Container ship optimisation yields significant fuel savings

12 Jan 2011
NYK's 'Altair', seen here at GL's home port of Hamburg, was designed from the outset for fuel savings and low emissions

NYK's 'Altair', seen here at GL's home port of Hamburg, was designed from the outset for fuel savings and low emissions

Classification society Germanischer Lloyd says that in a joint venture undertaken with Chinese design office Maric, significant improvements were made to the lines of a 9,000 TEU container ship series.

Shipowners Schulte Group (Germany) and Costamare (Greece) had requested the design review in order to optimise the vessel's efficiency. As a result of the exercise, GL says that a smaller main engine can be installed than originally anticipated, which has the effect of reducing fuel consumption by more than 10% and cutting CO2 emissions by more than 90 tonnes per day.

The optimisation procedure, undertaken through GL's FutureShip subsidiary, generated 15,000 different hull designs and evaluated them numerically. The evaluation was based on computational fluid dynamics, where the flow around the ship is simulated in the computer to determine the actual propulsion power requirement.

The most efficient design was compared to the base design in model tests, which were performed in December 2010 at the Hamburg ship model basin (HSVA). The tests showed that the optimised model had a significantly lower total resistance than the base design. GL says that extrapolation of the results to a full-size ship corresponds to substantial fuel and cost savings per day. The optimisation expenses should be amortised within a few days of operation for the series of six ships.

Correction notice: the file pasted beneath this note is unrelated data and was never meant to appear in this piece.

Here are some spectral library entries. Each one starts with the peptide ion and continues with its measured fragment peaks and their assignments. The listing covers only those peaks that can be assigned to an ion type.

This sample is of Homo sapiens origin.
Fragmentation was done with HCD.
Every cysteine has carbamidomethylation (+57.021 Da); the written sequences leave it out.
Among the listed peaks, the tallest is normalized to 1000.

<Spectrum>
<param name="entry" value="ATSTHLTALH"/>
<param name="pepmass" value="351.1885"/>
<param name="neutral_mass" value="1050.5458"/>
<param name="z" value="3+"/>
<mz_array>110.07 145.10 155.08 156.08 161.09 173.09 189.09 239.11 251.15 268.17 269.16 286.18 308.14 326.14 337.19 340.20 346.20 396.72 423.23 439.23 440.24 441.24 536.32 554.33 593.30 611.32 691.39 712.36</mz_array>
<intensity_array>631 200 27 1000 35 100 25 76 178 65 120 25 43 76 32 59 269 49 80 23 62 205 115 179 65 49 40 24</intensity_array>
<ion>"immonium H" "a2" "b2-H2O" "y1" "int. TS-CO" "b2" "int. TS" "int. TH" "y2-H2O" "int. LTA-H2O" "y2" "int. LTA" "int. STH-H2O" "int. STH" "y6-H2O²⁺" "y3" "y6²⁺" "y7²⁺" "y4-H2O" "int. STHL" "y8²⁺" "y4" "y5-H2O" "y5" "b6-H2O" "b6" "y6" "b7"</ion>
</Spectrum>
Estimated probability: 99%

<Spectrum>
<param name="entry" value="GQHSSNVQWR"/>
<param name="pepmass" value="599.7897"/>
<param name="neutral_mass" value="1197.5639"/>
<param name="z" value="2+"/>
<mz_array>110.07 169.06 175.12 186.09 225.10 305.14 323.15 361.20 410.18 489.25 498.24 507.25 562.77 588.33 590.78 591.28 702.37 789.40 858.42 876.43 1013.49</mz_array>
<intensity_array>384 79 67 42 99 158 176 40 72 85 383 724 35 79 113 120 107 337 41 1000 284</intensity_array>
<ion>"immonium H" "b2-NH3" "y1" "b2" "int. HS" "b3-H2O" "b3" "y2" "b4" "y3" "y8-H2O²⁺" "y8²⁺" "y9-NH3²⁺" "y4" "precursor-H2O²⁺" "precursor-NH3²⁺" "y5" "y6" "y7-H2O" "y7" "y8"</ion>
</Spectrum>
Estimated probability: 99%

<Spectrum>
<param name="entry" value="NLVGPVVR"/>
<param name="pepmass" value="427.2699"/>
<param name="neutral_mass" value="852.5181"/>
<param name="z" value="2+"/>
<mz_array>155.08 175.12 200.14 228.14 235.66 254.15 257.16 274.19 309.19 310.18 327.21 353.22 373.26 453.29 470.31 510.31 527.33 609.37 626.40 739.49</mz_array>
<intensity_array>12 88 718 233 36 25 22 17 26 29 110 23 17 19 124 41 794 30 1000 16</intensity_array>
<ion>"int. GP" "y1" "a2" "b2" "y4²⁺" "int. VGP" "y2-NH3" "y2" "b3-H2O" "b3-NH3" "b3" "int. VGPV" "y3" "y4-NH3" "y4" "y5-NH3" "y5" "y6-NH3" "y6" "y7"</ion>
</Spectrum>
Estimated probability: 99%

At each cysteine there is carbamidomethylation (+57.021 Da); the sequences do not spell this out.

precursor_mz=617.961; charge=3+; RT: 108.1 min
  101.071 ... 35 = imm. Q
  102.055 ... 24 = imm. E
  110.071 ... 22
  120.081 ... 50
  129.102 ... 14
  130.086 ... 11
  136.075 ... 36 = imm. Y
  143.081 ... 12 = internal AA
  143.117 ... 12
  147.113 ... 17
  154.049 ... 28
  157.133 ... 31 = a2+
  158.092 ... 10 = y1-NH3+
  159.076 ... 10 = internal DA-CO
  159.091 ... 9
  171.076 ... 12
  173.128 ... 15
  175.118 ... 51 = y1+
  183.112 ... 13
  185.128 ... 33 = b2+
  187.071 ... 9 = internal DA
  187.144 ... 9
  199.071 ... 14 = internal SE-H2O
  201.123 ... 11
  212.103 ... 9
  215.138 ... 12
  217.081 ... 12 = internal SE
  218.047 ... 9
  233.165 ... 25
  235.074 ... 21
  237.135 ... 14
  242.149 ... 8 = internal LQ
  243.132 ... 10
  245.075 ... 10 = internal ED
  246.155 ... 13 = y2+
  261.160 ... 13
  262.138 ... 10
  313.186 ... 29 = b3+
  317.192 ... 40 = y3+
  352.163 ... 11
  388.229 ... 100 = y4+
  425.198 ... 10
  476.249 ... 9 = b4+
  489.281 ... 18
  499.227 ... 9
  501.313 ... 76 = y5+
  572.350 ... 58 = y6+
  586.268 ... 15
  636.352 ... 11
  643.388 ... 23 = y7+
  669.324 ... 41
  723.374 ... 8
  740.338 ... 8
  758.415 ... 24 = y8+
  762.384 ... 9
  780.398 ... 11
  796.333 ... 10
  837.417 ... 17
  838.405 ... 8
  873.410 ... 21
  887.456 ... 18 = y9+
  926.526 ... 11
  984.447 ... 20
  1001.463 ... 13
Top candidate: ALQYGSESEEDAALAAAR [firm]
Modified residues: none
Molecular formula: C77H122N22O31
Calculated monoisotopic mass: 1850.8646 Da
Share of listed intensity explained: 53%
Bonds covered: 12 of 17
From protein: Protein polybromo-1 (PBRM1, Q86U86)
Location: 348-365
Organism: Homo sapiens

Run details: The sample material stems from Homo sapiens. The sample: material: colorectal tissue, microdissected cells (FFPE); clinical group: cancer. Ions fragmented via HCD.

FutureShip specialises in developing and fine-tuning ship hull forms. The consulting and engineering company, a subsidiary of GL, systematically models and analyses multiple variations, sometimes several thousand versions, of ship designs in an automated process based on a parametric approach. Together with the shipowner’s team, key objectives and constraints are identified. FutureShip sets up formal optimisations to explore the design space and to exploit promising options. Finally, FutureShip advises in choosing the best hull form and follows or carries out the associated tank testing. The company offers systematic and formal hydrodynamic optimisation of hull, systematic and formal hydrodynamic optimisation of appendages and surface and skin friction reduction.

The 9,000 TEU container ship series will be built in China, with delivery of the first ship in the series scheduled for 2013.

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